In order for ecommerce to grow, it needed consumers who were willing to buy from online companies.  In order for consumers to adapt to online purchasing, they needed ecommerce companies to build user-friendly websites, and offer services to meet their needs.  Both elements are needed to make ecommerce viable.  But which comes first?  That question is as old as the “Chicken-and-egg” argument.

Ecommerce has seen a slow, steady rise since its advent in the mid-1990s.  The rise can be attributed mostly to the combination of a number of factors;

  1. Technology is advancing, meeting the demands of the industry.
  2. Consumers are becoming more tech-savvy, and comfortable using a computer.
  3. Ecosystems that serve the ecommerce industry are popping up and evolving to meet the demands of increased online purchasing.  As more people use ecommerce for their purchases, these businesses have become profitable.

Necessity Is the Mother of Invention

The growth of ecommerce has seen a very steady rise, year after year.  But the year 2020 has seen that growth explode.  As stores and services closed overnight, the general public needed a way stock their pantries.  Out of necessity, people have learned to order their necessities online. 

And as businesses have been forced to close their doors and adapt to the new reality, many have quickly adapted to on-line sales and services.  Those that have adapted, will never go back to the old way of doing business.  Increased on-line sales is here to stay.

Covid-19 Has Caused the Perfect Storm

On the purchasing side, consumers have been forced into getting comfortable with buying online.  With the world on a lockdown, confined to their homes, people needed to find a way to supply their homes with the necessities of life.  Going to the store, as we usually did, was now not a safe way to buy things.  So more and more people turned on their computers and learned how to buy things online.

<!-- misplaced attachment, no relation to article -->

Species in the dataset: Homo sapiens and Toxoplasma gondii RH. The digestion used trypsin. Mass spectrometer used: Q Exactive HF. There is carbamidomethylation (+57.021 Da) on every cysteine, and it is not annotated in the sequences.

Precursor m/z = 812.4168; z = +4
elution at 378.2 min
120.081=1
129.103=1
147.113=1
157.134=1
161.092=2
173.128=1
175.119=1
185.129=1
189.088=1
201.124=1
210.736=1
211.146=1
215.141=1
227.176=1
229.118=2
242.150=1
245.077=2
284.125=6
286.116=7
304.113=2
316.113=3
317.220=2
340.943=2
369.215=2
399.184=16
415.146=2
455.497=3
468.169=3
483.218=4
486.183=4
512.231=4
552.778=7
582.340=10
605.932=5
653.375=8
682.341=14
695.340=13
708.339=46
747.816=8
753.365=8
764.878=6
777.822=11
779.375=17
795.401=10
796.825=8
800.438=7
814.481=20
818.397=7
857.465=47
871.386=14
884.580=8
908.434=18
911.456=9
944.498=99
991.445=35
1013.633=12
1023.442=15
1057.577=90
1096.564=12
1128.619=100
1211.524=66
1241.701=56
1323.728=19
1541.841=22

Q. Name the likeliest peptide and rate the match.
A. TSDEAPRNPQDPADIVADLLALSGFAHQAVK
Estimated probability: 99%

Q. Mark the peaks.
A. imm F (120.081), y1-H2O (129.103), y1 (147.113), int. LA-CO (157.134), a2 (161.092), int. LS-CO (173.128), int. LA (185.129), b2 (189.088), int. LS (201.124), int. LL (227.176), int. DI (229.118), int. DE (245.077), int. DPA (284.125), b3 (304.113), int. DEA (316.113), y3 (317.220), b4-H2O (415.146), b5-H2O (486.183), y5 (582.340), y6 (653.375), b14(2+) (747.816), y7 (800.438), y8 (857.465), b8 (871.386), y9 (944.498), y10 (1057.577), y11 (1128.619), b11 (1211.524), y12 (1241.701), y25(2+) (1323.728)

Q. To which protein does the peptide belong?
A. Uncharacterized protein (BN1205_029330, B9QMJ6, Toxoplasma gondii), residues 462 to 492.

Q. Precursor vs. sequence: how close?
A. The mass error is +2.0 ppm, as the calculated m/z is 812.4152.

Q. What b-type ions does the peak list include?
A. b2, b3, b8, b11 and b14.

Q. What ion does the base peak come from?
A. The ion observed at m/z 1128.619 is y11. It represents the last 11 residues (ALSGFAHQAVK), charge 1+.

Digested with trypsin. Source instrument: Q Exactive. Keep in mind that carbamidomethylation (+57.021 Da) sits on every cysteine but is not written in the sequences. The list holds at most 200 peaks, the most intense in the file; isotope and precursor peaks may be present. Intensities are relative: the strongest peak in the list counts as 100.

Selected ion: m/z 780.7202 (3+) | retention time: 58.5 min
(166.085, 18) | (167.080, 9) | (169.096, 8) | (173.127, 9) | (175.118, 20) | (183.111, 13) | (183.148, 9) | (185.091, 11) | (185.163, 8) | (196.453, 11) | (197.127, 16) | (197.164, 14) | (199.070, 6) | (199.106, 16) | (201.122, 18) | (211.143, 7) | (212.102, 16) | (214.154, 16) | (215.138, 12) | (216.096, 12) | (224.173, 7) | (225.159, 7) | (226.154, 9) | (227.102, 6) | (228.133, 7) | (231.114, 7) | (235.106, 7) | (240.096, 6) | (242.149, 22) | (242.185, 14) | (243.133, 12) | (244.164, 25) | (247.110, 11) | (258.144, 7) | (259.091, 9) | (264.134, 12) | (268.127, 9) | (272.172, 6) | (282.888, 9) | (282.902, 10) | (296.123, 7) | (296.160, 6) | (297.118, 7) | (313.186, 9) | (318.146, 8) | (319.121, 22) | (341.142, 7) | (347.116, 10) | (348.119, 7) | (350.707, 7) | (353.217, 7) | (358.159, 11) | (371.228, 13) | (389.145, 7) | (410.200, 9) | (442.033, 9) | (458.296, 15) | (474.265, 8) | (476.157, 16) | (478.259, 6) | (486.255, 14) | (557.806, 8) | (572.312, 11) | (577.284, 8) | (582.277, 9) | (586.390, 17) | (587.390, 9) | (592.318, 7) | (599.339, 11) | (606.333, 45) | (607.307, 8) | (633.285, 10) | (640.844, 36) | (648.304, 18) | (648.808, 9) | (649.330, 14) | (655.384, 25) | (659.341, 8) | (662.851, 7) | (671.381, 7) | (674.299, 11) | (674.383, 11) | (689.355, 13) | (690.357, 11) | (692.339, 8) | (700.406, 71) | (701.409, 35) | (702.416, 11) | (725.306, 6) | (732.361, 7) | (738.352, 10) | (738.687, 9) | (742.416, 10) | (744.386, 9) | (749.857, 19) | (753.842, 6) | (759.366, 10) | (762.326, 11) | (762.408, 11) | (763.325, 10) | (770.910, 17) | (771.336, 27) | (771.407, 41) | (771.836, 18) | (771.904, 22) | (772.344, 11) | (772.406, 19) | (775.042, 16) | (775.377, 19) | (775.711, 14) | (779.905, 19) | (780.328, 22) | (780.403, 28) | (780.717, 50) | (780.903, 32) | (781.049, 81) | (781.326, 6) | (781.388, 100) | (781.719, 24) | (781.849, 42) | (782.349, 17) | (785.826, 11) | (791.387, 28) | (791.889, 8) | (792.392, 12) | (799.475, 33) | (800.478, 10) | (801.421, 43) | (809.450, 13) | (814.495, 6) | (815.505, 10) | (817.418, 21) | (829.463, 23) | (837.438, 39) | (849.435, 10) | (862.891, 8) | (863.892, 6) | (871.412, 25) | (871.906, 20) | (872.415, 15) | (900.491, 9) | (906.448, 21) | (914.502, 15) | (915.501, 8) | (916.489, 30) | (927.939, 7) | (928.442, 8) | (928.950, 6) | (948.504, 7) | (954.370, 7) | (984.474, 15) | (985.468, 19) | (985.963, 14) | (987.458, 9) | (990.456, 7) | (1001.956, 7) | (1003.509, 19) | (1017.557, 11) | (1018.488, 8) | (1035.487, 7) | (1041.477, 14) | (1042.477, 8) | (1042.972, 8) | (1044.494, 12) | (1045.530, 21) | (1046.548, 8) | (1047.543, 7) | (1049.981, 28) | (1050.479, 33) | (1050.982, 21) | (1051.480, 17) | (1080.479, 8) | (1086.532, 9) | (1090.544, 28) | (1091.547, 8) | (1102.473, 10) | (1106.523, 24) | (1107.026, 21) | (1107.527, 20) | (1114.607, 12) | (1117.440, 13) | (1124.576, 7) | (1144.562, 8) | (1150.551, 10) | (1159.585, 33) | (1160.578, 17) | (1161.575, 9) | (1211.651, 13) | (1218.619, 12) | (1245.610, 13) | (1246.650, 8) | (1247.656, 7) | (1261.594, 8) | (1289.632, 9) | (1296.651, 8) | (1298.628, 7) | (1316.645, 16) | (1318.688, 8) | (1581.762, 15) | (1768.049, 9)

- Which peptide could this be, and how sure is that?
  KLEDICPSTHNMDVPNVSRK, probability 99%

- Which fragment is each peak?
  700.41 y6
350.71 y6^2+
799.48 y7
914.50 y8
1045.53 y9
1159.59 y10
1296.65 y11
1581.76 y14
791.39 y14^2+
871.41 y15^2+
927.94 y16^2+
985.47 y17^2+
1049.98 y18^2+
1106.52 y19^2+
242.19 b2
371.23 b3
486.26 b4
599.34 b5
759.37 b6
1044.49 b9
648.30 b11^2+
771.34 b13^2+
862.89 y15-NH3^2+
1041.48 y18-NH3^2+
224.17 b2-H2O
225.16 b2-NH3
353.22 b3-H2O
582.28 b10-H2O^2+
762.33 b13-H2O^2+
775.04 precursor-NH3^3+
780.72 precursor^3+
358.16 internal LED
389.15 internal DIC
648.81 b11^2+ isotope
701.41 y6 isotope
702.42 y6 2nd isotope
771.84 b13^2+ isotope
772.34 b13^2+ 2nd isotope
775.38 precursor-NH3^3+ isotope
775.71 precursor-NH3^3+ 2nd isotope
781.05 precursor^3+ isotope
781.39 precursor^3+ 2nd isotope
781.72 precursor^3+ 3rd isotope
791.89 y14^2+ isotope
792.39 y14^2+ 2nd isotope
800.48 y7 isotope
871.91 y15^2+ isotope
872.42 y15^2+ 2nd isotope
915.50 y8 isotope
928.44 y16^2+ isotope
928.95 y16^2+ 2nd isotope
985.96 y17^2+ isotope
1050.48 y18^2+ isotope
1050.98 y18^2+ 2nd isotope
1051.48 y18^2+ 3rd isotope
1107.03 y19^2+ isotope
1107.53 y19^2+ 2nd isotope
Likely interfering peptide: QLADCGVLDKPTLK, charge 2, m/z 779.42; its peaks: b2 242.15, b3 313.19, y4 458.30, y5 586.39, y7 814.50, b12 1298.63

The influx of online shoppers gave ecommerce sellers incentive to invest in and improve their systems.  The businesses that resisted the move to online sales had to either adapt or close their doors. 

This situation caused the paradigm to shift, away from in-person purchases, to online purchases virtually overnight.  It was the perfect storm that brought the chicken & egg together. 

The California International Trade Center Team

Going Global With California International Trade Center (CITC)

During the Pandemic shutdown, California businesses grew their online sales through ecommerce.  And as they did, they started to look at markets outside of their physical geographic boundaries.  “Today Modesto, Tomorrow The World.”  Once a business builds an ecommerce business, there are no longer any borders.  They can sell to the world.

That is where CITC steps in.  Through their educational programs, Global eCommerce Accelerator, and expert consultants, CITC is there to assist California businesses expand their reach to the worldwide market.    

Perry Goldstein
Perry Goldstein

Perry Goldstein has spent over 40 years in the electronics industry, in both the Consumer and Pro A/V sides of the industry. He is a pioneer of the ecommerce industry, working with ecommerce platforms since the advent of the channel in the mid-1990s. He has extensive experience working with Amazon since their entry into the electronics industry, as well as many of the biggest online retailers.